Chef Instructor at Culinary Arts Academy, Francesco Versari, talks about today's current food trends and how he’s preparing students to navigate them.
We, the consumers, determine the latest trends in food development. Walk into any supermarket and it’s not hard to see what today’s trends are in food.
Yet, quite often, our demands are incompatible. We want to hit all the marks of a healthy meal option, but don’t want to compromise on taste and texture. We prefer low-fat, low-sugar, and low-sodium, while also demanding our food to be organic and chemical-free.
As a chef and food developer, here are three challenging food trends I’m encountering right now, and how I’m preparing students to navigate competing demands in the food industry.
While healthy options and diet alternatives have always been a priority for consumers, the challenge for food developers and chefs is that their demands are ever-changing.
What is considered ‘healthy’ is shifting across all food categories. We now have a plethora of options including: high-fiber, extra vitamins, pre- and probiotics, plant-based, and protein-packed, to name a few. At the same time, consumers are growing more concerned about food additives and preservatives, which creates a significant challenge for food developers trying to tick all the boxes.
In recent years, consumers have become more interested in how their food is grown, sourced, and packaged, which has greatly influenced food and manufacturing processes.
Packaging now regularly features keywords like: ‘sustainability-sourced’, ‘free-range’, and ‘grass-fed’. Many are demanding sustainable packaging too, and even willing to pay more for foods in recycled or recyclable materials or opting for refillable packaging.
While this is a noble aspiration and should be pursued—especially in light of climate change—consumers need to look at the big picture and not be fooled by clever marketing. For a food product to be truly sustainable, every component of the production process needs to hit the mark.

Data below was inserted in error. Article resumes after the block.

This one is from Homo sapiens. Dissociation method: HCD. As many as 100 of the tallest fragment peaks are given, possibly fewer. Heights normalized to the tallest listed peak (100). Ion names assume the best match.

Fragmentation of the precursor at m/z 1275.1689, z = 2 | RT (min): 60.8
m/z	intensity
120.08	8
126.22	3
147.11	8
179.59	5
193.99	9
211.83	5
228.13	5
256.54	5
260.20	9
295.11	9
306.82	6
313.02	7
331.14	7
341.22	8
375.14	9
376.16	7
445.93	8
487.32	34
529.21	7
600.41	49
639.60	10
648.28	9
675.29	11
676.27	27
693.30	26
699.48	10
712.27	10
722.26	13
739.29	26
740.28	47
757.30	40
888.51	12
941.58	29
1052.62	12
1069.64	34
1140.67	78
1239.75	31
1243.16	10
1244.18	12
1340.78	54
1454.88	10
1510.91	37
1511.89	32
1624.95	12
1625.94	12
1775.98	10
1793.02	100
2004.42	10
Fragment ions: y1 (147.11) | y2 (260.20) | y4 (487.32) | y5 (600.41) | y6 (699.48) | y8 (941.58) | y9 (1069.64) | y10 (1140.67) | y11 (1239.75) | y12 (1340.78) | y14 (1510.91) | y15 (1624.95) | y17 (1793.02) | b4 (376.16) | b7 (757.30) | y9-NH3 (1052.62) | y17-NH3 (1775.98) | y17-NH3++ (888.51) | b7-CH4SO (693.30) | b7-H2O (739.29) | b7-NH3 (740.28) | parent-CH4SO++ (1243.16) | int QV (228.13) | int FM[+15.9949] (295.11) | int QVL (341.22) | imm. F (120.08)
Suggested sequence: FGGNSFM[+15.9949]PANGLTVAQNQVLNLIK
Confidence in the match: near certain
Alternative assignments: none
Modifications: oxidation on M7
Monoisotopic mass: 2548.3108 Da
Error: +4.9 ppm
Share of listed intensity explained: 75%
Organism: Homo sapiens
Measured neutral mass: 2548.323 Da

Consumers need to look at the big picture and not be fooled by clever marketing.
Another emerging trend are foods that cater to an aging population. With this demographic growing around the world, the market for foods that are easily digestible, chewable, nutritiously-dense, and mild in flavor is growing as well.
To test students' creativity and problem-solving skills this term, I’ve asked them to develop ready-made meals from scratch that follow these specifications, but maintain the same quality of taste. It's been quite a challenge!
To navigate changing consumer trends, I believe students must learn to see food as equal parts science and art. They must be able to think about food in a methodical manner.
That’s why I teach students to apply a scientific approach to food development—the same approach a Michelin star chef would use to develop a menu and the same approach I’ve used in my own work as a chef in luxury hotels. When students approach food in this way, they become more adaptable and creative in their ability to meet market demands.
When students approach food in this way, they become more adaptable and creative in their ability to meet market demands.
Chef instructor, Francesco Versari, has been teaching at Culinary Arts Academy Switzerland since 2017. Previously, he worked as a chef de partie at the historic luxury hotel Beau-Rivage Palace and as sous chef at the five-star Lausanne Palace & Spa Hotel in Lausanne, Switzerland. Chef Francesco has a BSc in Food Science, a MSc in Food & Nutrition, numerous certifications, and is currently pursuing his doctorate in Sustainable Food Quality for Health.